-- Gary Frost (email@example.com), January 19, 2002.
Don't forget if you need a little more "straightening" you can do it in the enlarger by tilting the easel a little. Also, if you over- correct, which is more common than you would think, you can revise it.
-- (firstname.lastname@example.org), January 19, 2002.
Matthew, Make sure you check out the offerings from Ebony. Don't be put off by the horror stories concerning the price!! They can be bought at reasonable cost from Robert White in the UK. The RSW is offered in a kit form with a choice of lenses and there is an in depth write up on Robert's web site and on the Ebony site. The RSW is a great camera. Regards Paul
-- paul owen (email@example.com), January 19, 2002.
Every now and then I find that I need to use a lot rise, more than the camera provides directly, and I've found that the limiting factor is the bellows.
I was using a Toyo 45AII and, using indirect rise (tilt front and back) I could get more than direct rise but sometimes it would put lots of strain on the bellows or just couldn't be done because of the size of the back end of the lens etc. I switched to a Canham DLC and I can get a lot more indirect rise without serious bellows interference but...here's the kicker...I could put a bag bellows on it and eliminate that problem entirely if I needed to.
So how much direct rise is available is imho almost irrelevent; what counts is whether or not the bellows is floppy enough to accomodate indirect rise and/or whether or not a bag bellows can be fitted.
-- John Hicks (firstname.lastname@example.org), January 20, 2002.
I have been following your posts, and after reading about the type of photography you are interested in, here are a few suggestions. Please take them for what they are worth -- Not the right answers, just some possiblities to consider.
I agree that the Canham DLC is a good camera for you to investigate. It is kind of a cross between a field camera and a monorail camera. Many of the people who use it really like it. One day I was walking around Santa Barbara with my wife, and we came upon a couple of large format photographers. We talked to them for a while. One of them was Chuck Farmer. He recommended the DLC to me. I looked into it and decided not to buy it based on the review on this website, only because it was not strongly recommended for someone who photographs a lot of architecture. Since you will only be doing occasional architectural photography, this would be a good camera to consider.
Another one to look at is the Arca Swiss Discovery. Very light weight. Very well made. All the movements you will need. Abilty to grow into a great system. It also comes with its own rucksack. Ability to add longer rails if you want to use longer lenses. Problem is that everyone likes them so much it is hard to find them used. This camera was my first choice, before I came on a great deal on a used Calumet 45NX. The Discovery could be a great camera for you to photograph the urban landscape.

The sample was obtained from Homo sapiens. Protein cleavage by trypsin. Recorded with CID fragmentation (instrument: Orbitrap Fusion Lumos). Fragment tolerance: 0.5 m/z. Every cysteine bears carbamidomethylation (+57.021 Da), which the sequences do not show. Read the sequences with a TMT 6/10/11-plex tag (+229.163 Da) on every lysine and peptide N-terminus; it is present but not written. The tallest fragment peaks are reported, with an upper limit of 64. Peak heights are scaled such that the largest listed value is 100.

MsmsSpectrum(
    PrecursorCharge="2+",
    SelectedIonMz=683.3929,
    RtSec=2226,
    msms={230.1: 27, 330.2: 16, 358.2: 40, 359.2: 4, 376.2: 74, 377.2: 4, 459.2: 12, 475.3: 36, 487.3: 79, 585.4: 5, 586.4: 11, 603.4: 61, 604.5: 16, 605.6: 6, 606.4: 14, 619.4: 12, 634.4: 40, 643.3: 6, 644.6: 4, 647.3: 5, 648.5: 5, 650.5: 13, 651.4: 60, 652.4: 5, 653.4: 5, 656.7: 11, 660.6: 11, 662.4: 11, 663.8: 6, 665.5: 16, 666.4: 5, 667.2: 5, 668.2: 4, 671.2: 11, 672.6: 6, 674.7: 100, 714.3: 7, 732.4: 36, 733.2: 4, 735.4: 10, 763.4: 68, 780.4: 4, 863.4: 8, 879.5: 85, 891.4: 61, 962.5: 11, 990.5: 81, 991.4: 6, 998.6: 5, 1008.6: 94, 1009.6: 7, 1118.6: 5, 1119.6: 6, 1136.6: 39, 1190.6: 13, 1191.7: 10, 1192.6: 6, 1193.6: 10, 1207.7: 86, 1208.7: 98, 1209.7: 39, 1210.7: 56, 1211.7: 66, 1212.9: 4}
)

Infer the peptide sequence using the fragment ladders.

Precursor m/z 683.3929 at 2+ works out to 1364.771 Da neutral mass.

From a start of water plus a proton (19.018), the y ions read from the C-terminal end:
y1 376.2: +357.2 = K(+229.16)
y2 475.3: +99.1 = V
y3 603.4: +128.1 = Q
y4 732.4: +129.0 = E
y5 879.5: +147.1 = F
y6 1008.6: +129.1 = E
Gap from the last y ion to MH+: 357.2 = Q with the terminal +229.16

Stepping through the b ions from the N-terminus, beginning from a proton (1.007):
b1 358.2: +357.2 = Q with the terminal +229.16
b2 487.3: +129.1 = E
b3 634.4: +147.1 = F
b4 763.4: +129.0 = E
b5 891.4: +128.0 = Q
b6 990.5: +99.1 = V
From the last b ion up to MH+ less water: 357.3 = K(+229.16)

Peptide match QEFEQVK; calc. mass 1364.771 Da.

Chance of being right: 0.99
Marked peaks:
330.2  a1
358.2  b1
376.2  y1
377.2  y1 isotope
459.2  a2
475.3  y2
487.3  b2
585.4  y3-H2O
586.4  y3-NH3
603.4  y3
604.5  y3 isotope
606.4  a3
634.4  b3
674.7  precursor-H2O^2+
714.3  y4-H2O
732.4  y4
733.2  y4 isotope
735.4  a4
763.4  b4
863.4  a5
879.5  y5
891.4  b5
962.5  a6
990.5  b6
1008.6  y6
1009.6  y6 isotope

For what its worth, I use a 90mm f/4.5 Grandagon-N. I have used the tilts to accomplish some rise, but I prefer using the rise controls. If you have enough rise, you don't have to mess "workarounds" to accomplish your objective. This is all very individual -- a matter of personal preference. I was just afraid that a field camera like a 45AII or HD would run out of movements, and that I might run out of an opportunity to make an image by the time I accomplished the movement using a workaround. I guess that's why there are so many cameras -- So many photographers, each with his or her own preferences.
-- Dave Karp (email@example.com), January 21, 2002.
You'll do better with an Arca-Swiss FC, Linhof TK45s, Canham DLC or, as others have mentioned, an Ebony than either of the cameras you mentionedin your second post. I skimmed through the other posts but did any mention the indirect rise methid/ This is wher you tilt the base of the camera Usualy up for architectural work or downwards for tabletop work) and then tilt the two standards back to the vertical. This can add inches to the rise/ fall capabilities of your camera -- if the basic camera and bellows design will allow you to do so.
-- Ellis Vener Photography (firstname.lastname@example.org), January 21, 2002.
I photograph urban architecture most of the time. I use a 90 f/4.5 Rodenstock Grandagon with a Sinar F and bag bellows. You definitely need a bag bellows to get full use out of the image circle of the 90mm. But in photographing tall buildings or parts of tall buildings in urban setting, or subjects like churches with tall steeples, I sometimes run out of image circle, which is a lens problem, not a camera problem. I have been thinking of converting to the Schneider 90 mm XL because of its larger image circle. Image circle limitations is definitely a problem in certain situations. If you want to photograph architecture, get the lens with the largest image circle available and the camera with the most rise possible. You won't be sorry.
-- David Kaufman (email@example.com), January 25, 2002.